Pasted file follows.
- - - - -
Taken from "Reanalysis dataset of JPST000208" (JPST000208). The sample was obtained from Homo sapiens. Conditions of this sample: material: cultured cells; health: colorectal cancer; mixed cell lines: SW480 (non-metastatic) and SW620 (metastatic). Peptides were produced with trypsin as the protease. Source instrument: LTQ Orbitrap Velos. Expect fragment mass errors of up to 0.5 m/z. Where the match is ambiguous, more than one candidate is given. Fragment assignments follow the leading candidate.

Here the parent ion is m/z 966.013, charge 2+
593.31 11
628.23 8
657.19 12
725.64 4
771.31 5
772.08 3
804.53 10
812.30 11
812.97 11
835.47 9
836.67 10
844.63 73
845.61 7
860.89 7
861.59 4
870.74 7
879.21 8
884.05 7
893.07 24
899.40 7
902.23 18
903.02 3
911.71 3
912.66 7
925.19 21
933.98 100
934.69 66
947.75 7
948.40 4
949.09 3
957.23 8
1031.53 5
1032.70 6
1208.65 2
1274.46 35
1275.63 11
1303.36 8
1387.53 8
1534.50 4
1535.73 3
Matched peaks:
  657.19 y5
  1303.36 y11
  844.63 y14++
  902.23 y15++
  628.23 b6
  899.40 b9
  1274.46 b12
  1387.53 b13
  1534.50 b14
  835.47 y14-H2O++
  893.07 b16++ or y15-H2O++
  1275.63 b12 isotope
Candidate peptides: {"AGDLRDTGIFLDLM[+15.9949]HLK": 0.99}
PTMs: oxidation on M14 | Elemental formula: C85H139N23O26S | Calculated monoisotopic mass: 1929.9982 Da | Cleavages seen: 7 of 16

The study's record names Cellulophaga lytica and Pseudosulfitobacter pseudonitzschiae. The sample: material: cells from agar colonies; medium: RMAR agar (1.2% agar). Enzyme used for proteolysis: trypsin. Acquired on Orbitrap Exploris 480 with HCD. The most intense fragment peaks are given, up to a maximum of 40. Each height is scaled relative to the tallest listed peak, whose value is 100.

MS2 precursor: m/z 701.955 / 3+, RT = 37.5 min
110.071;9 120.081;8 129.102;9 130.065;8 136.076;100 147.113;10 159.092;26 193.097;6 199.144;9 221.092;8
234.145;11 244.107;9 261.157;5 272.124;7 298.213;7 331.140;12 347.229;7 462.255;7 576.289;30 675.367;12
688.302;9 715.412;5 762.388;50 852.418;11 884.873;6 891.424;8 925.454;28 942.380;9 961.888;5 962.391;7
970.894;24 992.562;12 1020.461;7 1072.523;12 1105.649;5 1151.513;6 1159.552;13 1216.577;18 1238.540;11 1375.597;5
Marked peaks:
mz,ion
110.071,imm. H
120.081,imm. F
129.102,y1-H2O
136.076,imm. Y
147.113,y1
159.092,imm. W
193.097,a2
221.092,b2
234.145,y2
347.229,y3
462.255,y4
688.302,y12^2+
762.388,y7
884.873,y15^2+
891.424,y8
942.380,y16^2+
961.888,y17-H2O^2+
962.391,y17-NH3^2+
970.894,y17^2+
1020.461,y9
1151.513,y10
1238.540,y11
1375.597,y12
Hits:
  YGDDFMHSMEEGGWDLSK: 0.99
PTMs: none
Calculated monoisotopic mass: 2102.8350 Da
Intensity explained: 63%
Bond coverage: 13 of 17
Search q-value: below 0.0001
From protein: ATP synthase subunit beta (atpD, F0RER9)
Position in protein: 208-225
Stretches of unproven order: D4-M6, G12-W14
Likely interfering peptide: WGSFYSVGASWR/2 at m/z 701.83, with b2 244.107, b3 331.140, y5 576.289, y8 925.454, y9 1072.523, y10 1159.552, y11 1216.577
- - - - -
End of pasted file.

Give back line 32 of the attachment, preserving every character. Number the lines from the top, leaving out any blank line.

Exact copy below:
949.09 3